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How to Buy Off-Plan Property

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When you’re thinking about buying an off-plan property, there’s no set process that you have to follow. The process is different for everyone and depends on your personal circumstances.

That said, there are some fundamental steps that you can take to ensure a smooth and positive buying experience:

1. Research your developers and developments

Proper research, sometimes referred to as due diligence, is one of the most important aspects of buying a property off-plan. You should begin the process by finding new developments in your desired areas and exploring the features they offer. Once you’re satisfied with the property, research the developer.

Take a look at their track records such as how long they’ve been in business, the previous projects they’ve completed and any reviews you can find online. By building this knowledge, you’re more likely to avoid challenges down the line and also feel more confident during the process.

When you’re making your initial enquiries, ask questions. If you have any doubts or concerns at this stage, this is the time to speak directly with the other parties involved.

If you’re utilising a government initiative, check that the development is eligible for the scheme.

2. Consider your financing options

Once you have a development in mind, you need to source your financing. It’s always best to speak to a professional, such as a mortgage advisor, at this stage of the process.

They can help you find the right mortgage product for you and you may be able to acquire an ‘Agreement in Principle’. This is a confirmation that a lender is willing to work with you and helps you demonstrate your commitment to developers.

3. Make an offer on the development

Once you’ve found the ideal development, you’re in the position to make an offer. This is typically where off-plan property purchases differ slightly as you’ll be asked to put down a non-refundable reservation fee. The reservation fee is a confirmation that you want to buy the property and means the developer won’t sell the plot to anyone else while you get a mortgage in place.

At this stage, you may also have the option to choose the various fixtures and fittings that make up the property - such as flooring, white goods and decoration. Make sure that the developer understands what you’re looking for so there is no chance of issues later down the line.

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4. Appoint a solicitor or conveyancer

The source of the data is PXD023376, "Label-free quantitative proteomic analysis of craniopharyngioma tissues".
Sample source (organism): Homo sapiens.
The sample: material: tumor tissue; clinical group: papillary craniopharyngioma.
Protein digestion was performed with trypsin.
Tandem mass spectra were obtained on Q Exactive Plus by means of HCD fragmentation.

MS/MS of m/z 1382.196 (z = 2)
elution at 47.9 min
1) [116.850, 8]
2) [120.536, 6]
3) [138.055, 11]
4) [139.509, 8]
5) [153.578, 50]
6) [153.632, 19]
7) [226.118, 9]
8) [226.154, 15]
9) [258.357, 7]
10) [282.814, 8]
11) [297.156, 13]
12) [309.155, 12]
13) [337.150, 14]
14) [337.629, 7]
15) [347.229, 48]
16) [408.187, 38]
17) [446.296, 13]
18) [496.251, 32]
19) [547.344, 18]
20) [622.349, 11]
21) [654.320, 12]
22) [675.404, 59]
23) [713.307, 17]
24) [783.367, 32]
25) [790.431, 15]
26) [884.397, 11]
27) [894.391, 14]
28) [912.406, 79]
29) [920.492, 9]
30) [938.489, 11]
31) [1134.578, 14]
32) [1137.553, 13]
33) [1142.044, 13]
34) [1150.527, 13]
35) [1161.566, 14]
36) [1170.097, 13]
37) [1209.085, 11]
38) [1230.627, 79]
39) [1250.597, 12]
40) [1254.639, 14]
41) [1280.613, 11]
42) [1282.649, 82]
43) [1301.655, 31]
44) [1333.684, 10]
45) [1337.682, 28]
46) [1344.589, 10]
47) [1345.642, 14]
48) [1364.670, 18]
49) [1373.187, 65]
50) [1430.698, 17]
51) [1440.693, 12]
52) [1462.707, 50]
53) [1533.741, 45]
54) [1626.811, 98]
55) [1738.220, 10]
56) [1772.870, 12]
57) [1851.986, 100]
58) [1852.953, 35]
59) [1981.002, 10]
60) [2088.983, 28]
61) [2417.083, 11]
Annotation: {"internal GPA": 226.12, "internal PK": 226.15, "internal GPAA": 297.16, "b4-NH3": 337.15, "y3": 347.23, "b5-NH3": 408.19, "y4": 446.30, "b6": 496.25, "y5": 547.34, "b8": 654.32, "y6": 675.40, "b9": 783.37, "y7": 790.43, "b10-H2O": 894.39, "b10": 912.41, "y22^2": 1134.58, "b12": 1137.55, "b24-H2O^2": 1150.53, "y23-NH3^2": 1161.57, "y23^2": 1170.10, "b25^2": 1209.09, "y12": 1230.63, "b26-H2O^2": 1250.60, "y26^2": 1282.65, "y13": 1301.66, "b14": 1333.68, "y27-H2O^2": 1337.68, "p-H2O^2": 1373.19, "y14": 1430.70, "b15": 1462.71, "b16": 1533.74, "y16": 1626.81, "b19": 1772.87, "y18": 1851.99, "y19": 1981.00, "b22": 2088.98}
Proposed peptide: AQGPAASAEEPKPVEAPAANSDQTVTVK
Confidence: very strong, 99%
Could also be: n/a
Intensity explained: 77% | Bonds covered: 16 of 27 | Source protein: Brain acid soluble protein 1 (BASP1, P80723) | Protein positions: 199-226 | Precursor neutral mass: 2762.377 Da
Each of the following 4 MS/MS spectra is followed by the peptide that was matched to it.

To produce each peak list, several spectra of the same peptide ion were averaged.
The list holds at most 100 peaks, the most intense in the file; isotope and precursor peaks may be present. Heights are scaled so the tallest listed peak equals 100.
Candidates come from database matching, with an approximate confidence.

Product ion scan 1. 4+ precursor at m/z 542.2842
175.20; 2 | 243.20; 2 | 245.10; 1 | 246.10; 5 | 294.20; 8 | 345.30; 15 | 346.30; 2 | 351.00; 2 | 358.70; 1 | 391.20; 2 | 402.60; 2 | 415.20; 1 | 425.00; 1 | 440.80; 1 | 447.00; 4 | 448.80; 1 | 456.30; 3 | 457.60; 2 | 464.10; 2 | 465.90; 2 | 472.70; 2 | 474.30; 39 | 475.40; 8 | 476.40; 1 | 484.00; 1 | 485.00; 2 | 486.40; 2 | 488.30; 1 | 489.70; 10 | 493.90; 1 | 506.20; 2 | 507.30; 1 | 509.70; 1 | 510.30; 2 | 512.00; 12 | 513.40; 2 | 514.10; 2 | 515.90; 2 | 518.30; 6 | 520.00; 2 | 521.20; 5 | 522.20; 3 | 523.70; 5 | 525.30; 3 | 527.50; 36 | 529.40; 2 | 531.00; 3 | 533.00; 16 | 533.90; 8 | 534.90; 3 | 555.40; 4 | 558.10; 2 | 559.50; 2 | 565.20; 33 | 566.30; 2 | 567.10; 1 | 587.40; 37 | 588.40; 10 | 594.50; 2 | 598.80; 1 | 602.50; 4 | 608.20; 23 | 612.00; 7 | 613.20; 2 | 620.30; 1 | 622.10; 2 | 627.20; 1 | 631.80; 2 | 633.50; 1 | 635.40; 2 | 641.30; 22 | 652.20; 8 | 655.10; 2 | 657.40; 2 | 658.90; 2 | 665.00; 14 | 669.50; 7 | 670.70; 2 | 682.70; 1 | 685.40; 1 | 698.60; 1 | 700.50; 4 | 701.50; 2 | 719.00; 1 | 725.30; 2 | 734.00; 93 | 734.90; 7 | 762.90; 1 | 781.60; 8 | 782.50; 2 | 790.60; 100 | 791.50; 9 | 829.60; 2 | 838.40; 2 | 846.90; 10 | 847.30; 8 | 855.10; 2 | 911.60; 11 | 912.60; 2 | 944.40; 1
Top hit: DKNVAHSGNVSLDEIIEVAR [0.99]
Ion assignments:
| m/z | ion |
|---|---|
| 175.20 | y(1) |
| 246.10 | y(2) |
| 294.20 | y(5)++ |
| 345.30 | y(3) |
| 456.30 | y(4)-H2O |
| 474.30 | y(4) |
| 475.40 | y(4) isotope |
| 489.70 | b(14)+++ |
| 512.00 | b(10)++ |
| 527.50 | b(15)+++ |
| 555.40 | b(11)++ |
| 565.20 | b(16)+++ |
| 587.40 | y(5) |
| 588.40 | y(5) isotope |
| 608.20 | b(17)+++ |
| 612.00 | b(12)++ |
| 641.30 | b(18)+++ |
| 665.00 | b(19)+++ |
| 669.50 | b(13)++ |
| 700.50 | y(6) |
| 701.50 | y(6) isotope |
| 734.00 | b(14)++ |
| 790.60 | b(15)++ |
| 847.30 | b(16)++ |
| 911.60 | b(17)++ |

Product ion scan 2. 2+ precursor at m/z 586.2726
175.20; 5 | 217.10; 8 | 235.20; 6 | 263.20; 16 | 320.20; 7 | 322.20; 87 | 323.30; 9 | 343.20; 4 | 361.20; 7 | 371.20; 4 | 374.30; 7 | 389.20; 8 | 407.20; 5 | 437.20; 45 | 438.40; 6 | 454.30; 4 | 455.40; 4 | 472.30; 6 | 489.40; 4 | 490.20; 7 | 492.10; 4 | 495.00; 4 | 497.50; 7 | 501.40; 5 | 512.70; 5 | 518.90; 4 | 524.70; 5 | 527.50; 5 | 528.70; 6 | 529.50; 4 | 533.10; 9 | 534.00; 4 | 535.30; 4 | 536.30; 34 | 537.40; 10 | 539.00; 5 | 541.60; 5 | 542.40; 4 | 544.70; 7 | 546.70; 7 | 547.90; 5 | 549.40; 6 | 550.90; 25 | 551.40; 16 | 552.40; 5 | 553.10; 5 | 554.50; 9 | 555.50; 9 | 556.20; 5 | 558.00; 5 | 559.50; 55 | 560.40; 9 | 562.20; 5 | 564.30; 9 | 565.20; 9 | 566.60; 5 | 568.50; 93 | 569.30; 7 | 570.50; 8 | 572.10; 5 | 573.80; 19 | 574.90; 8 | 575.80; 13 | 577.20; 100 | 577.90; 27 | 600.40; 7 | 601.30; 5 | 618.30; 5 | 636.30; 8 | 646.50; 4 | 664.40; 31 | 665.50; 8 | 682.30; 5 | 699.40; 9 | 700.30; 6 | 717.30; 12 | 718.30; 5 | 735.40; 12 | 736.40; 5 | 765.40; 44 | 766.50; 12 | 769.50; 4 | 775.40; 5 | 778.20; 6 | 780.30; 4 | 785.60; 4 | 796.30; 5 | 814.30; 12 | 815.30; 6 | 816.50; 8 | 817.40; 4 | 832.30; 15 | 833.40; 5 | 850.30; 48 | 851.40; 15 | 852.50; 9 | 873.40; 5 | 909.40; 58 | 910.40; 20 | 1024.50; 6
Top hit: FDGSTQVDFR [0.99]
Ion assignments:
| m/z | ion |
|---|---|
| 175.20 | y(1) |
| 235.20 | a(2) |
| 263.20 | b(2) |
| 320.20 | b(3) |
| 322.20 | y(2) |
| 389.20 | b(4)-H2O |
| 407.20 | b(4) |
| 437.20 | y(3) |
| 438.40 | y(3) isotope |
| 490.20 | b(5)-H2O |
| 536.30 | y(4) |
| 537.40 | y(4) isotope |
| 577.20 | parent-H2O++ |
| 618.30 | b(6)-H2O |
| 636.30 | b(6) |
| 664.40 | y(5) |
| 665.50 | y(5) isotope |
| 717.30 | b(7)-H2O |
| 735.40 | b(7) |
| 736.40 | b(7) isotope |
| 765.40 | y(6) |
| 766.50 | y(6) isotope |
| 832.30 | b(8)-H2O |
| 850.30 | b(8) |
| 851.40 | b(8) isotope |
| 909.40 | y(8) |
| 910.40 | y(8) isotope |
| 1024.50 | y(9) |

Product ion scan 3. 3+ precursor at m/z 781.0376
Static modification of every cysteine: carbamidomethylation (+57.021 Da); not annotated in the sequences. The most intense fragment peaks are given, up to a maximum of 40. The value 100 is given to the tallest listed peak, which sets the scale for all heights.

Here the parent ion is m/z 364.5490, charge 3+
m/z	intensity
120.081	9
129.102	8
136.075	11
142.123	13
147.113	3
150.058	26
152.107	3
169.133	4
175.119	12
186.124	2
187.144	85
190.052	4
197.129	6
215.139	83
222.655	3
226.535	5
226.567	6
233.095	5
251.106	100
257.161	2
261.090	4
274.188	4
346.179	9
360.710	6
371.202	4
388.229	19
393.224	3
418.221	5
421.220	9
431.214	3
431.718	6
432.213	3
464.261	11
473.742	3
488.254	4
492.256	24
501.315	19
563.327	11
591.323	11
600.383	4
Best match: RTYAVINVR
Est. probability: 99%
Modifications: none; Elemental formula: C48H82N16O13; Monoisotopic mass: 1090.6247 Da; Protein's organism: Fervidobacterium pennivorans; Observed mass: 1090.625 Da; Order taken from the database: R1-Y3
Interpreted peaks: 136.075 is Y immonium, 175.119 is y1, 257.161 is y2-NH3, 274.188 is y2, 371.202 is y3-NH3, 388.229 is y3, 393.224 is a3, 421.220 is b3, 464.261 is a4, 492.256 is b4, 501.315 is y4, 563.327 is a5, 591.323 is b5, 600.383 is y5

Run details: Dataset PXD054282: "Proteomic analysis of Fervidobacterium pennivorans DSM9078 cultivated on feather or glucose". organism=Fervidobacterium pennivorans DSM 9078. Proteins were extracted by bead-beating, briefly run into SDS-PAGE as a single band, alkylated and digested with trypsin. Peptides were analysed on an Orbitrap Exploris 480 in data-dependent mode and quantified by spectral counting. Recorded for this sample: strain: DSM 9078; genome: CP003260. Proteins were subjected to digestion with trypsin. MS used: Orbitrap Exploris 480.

A conveyancer is a legal professional that helps you carry out any of the legal work involved in the off-plan property purchase. They work to ensure that everything is compliant and satisfactory with the development itself.

When you buy off-plan, there’s usually a 28-day deadline that the developer sets for the exchanging of contracts after the agreement of the sale. Your conveyancer or solicitor can help you with this stage of the process, although it’s vital that you do your own research to avoid any nasty surprises.

5. Finalise your mortgage agreement

While this is all taking place, continue to work with your mortgage advisor and lender to finalise your mortgage agreement. If you’re operating as part of a government initiative, your lender will help you through this process.

At this stage, the lender typically arranges a valuation of the property using plans from the developer, which determines the value of the property measured against how much you’re borrowing.

6. Finalise your paperwork

At this stage you’ll work alongside your conveyancer to complete any associated paperwork within the deadlines set by the developer. Your legal partner will then facilitate the exchange of any contracts and support the payment of the deposit, which is usually around 10 - 20% of the overall purchase price.

7. Plan your house move

Once all of the above steps are completed, you're close to the end of the process. There are two key dates to have in mind at this point. The first is your ‘build completion’ date, which is when the developer expects the property to be completed and you’ll be allowed to move in. The second is the ‘long-stop date’, which is the date the developer expects the property to be completed at the latest.

On the completion date, you’ll then pay the remaining balance associated with the property and receive your keys.